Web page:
The Realistic Guide to a Teacher’s Working Hours in Hong Kong |
Home > Career Advice > How To Succeed In Education & Training > The Realistic Guide to a Teacher’s Working Hours in Hong Kong

The Realistic Guide to a Teacher’s Working Hours in Hong Kong

Published on Sunday, 15 May 2016

Teaching in Hong Kong is vastly different from teaching anywhere else in the world. Teaching styles and methods differ from school to school, but Hong Kong’s fast paced lifestyle and distinct working culture has created its own unique blend of culture that teachers typically adopt. This not only impacts the responsibilities of a teacher, which is determined by the particular school, but also the teacher’s working hours. It is important to not go into the teaching industry in Hong Kong with assumptions that you will have 4 hour working days, or that you will end your day when the sun is still out, but . it is even more important to be aware of the local teaching culture to get a realistic understanding of the typical working hours for teachers in Hong Kong.

Primary school and secondary school. Most teachers who work at either a primary or secondary school have a standard set of hours on a daily basis that closely mirror the normal school hours that their students have. Aside you’re your regular teaching responsibilities, factor in two or three hours of preparation time for future lessons, as well as any time needed for grading papers and examinations, and you have a good sense of your list of duties and working hours. One thing to keep in mind is that Pprimary and secondary schools in Hong Kong may often lack the resources or staff needed for to conduct any after school and curricular activities, so there will be a general expectation that teachers will “volunteer” to execute these activities or more time with students after school. This varies from school to school, but flexibility is often required. Of course, throughout the year when there are special occasions, such as parent-teacher meetings, school events, and any afterschool extracurricular activities, you can expect longer work hours as well. 

International school. Teaching at a coveted international school has its perks, of course. But they also come with more responsibilities toward the school. Typically, the teacher will have to develop a term’s worth of lesson plans based on the agreed syllabus.  International schools also benefit from having the additional resources, and as such there are usually no expectations of teachers to “volunteer” extra hours for such activities. However, it should be noted that international school parents have a reputation for setting high expectations for their children, which can also translate to high expectations for their children’s teachers. This may sometimes lead to longer hours and additional duties that you as a teacher need to fulfil, parent-teacher conferences, meetings and even after school tutoring sessions.

University. Professors teaching at universities throughout Hong Kong will have a more flexible work schedule, but this role also comes with a lack of consistency in working hours,  due to the nature of tasks being undertaken. This doesn’t necessarily equate to fewer work hours, instead, it typically involves different scopes of work to be completed daily. A number of responsibilities can contribute to this erratic and fluctuating schedule, including the number of lectures in a given day, study group sessions, open office hours, and faculty meetings. It is important to consider these, in addition to the regular teaching duties such as lesson preparations and grading.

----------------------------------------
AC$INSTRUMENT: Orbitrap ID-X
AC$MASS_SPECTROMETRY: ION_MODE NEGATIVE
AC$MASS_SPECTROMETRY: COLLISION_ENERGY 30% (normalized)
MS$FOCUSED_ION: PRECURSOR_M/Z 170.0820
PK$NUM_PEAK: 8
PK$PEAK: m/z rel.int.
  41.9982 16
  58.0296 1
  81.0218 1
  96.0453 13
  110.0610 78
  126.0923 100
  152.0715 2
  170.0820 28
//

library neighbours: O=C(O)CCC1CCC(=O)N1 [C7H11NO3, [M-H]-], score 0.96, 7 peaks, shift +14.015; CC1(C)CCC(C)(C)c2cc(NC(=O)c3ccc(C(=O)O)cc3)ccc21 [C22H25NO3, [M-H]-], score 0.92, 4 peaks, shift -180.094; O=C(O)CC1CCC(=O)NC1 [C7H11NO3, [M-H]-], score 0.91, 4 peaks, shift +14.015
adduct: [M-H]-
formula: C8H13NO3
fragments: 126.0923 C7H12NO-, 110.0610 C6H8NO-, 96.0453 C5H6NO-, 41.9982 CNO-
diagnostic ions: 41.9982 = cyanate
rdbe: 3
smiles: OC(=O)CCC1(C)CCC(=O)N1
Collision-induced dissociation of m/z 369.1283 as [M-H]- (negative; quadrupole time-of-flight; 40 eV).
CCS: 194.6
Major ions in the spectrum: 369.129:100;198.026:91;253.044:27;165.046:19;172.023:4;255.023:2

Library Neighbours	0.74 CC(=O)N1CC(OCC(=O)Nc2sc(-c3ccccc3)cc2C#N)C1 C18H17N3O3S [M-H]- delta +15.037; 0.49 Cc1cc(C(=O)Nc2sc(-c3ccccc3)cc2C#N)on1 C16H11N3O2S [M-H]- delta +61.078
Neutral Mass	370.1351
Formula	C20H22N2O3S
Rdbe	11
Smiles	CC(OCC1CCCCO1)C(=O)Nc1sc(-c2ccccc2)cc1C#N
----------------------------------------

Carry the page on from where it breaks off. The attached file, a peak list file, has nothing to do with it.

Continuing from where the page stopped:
After school learning centres. Another sought after place for teachers to work at in Hong Kong is many after school learning centres that can be found all over the city. Because these are supplemental classes and tutoring sessions for students outside of their normal school schedule, teachers can expect a later start to their work day. Typically, after school learning and tutorial centres have their teachers start work in the afternoons to begin preparations for the day’s lessons and will be expected to stay as late as eight or nine at night working with students. The benefit of teaching at an after school centre is that once the last lesson is over, there typically isn’t much reason to stay longer other than prepping for future lessons. 

Teaching in Hong Kong is a rewarding profession, but the place of employment greatly determines the work schedule and responsibilities of the teacher. Knowing the different expectations of the various educational institutions can help teachers decide which type of school would suit them best. To get a better understanding of what each specific school expects and requires from their teachers in terms of responsibilities and working hours, ask your interviewer during the interview process. To learn more about the process of getting a teaching job in Hong Kong, refer to our guide .  

Become our fans